In many places that experience different seasons, there’s a change in clothing styles, seasonal scents, and even seasonal foods. Changing hair color for the season is one of the most refreshing ways to celebrate the transition of weather.
When wintry weather is approaching, there’s a lot less sunlight and time spent outside, many people end up with a little less of a sun-kissed glow than normal (or they may get really pale; yes, I’m talking about myself). This creates a desire and sometimes even a need for a change in a client’s hair color formula or technique.
Let’s say someone has a complete all-over highlight; they are blonde without much dimension. The easiest thing to do is to darken that client to a brunette. But anyone who is a blonde, or knows blondes, will agree that most blondes freak out after a week or two on the dark side. Plus, with all of that pre-lightened canvas, there are many options for a dimensional and winterized hair color.
Here’s a breakdown of some classic hair winterizing ideas that I love to perform on my clients.
Winterizing blonde hair can be performed in a variety of ways. I often start by diluting the heaviness of a highlight by spacing my foils just slightly farther apart as I move away from the face. In combination with that, after all my highlights are in, I will add a lowlight every few foils from the roots to the mids only. This allows for a diffused amount of depth to appear natural-looking throughout the placement. Pulling a lowlight to the ends can create a muddy, over-darkened look. The goal for a winter blonde is to soften and create dimension.
Additionally, I may “calm the blonde” by altering the glaze/toner formula slightly. For example, if I’m using a formula that is 9GB = clear, I could remove the clear from the formula for a true level 9 final shade. This might also mean using a cooler formula, and by that, I don’t mean flat or ashy. Adding a small amount of violet or even rose to a formula can create a more opalescent and wintery blonde than using a formula slowly with gold in it. Sometimes if I am already using a 9V glaze, I will add a drop of level 9 blue to make it even icier.
If I’m balayaging the hair, I will paint a surface application on the top of the section as opposed to saturating the entire section. This allows for a lowlight effect underneath each highlight by leaving a little more depth. I also will take my glaze down to calm the blonde, often going to an 8 or 8/9 and adding smokier undertones to match the season’s color palette. An example of that would be going from a 9 neutral beige glaze to an 8 natural ash, or mixing the two together.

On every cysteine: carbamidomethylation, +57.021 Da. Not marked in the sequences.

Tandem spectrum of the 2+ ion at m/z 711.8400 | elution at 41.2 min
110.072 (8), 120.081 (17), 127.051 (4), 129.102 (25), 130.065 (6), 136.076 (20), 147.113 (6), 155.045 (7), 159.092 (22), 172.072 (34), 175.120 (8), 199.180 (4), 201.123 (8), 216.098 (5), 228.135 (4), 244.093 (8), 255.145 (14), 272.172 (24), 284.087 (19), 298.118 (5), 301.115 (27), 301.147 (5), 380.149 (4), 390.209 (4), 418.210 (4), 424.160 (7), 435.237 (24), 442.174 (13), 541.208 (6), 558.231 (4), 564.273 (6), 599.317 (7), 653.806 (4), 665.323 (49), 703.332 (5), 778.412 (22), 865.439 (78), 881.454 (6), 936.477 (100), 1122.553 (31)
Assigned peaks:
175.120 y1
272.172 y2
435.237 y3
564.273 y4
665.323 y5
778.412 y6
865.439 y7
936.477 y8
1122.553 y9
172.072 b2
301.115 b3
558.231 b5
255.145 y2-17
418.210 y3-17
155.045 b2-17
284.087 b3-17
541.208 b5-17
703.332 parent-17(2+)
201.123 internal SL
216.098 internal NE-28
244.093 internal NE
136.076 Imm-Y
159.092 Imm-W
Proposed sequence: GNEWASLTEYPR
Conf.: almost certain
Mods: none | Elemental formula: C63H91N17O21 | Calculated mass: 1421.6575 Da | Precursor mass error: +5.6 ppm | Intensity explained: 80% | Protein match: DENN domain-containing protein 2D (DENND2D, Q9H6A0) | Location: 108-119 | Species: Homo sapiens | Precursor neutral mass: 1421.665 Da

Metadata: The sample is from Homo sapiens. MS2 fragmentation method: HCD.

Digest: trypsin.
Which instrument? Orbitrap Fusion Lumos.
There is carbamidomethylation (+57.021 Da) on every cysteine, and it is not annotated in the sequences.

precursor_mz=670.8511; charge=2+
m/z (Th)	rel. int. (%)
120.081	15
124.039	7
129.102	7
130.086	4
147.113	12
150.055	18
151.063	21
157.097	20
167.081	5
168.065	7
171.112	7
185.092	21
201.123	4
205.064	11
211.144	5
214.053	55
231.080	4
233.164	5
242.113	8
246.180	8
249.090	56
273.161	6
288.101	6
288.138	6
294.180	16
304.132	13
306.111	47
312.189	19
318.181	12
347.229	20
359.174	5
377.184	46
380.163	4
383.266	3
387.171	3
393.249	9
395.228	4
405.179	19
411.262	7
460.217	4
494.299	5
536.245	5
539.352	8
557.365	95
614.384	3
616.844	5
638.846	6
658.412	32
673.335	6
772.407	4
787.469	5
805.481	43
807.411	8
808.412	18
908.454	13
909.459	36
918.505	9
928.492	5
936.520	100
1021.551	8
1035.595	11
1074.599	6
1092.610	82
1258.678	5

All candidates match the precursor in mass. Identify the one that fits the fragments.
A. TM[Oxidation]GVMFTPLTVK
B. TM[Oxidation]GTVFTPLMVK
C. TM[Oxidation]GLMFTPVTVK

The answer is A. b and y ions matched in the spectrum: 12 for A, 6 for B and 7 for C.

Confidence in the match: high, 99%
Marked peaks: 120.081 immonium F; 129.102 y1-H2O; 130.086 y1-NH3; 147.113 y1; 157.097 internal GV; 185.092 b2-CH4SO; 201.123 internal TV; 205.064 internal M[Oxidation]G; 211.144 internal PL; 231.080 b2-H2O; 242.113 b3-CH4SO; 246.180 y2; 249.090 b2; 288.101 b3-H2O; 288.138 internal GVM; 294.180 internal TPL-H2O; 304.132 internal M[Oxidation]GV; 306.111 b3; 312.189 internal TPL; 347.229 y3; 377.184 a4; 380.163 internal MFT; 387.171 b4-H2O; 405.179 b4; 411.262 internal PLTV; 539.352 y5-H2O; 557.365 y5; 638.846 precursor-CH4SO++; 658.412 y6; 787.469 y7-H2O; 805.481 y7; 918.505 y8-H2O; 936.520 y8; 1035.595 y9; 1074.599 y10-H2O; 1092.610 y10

Winterizing a brunette can follow a lot of the same theories as a blonde, in regard to tonal changes. For brunettes with dimensional highlights, I move away from the honeys and champagnes into richer caramels and chocolates. My favorite type of beautiful winter brunette is one that lands in a neutral tonal family. Nothing overly warm or cool, or overly dark and flat.
If a client has a single-process brunette shade, this is actually a great season to add a few soft foils around the face. Besides increasing the price of the service, the addition of a little sparkle around the hairline prevents a brunette from looking washed out by the winter weather.
Techniques for winterizing a redhead are a bit different than those of brunettes and blondes. I say this because a redheaded client will normally look better in either a warmer or cooler shade palette, so that isn’t the adjustment approach that works. Creating depth and dimension is, however, going to be an important method to use. This can include glazing the root of a redhead slightly deeper than the mids to the ends, using a slightly more muted formula for less of an intense effect, and even doing a little bit of balayaging on wet hair.
The root glaze concept will allow for depth without overall darkening a client. If a client has gray coverage needs, I suggest keeping the base formula the same and only doing that darkening with the glaze. It’ll allow for more wiggle room when winter eventually ends without having to undo a major change.
Muting a formula can mean just taking a bit of the bright copper or red out and adding something with a brown base. A shade like that might be a CB or an RB- copper brown or red-brown. This adds a softer finish than a standard copper or red on their own.
Balayaging on wet hair is my favorite technique for creating a dimensional redhead because it allows for subtle shifts in the color with more control and blend than foiling does. After rinsing the color out, I towel dry and use a balayage lightener with a low-volume developer (10 works fine for me), taking large or small sections concentrated around the face and crown while the client is at the bowl. I just apply these as surface balayage to create dimension without oversaturating. Often I don’t even glaze afterward! The controlled lightening can create dimension quickly by just breaking up existing red pigments in the hair. It’s also a great add-on service option.
Overall, the best way to winterize hair color is to create a design concept that can adapt to a client’s current look, without necessarily sending them into a different color entirely. Seasonal changes in style give us the opportunity to be creative and adaptable, and to create custom color for our clients. You’ll be much happier (and so will your client) when the winter season ends and the transition back to a brighter, springier color is another fun adventure rather than a corrective process.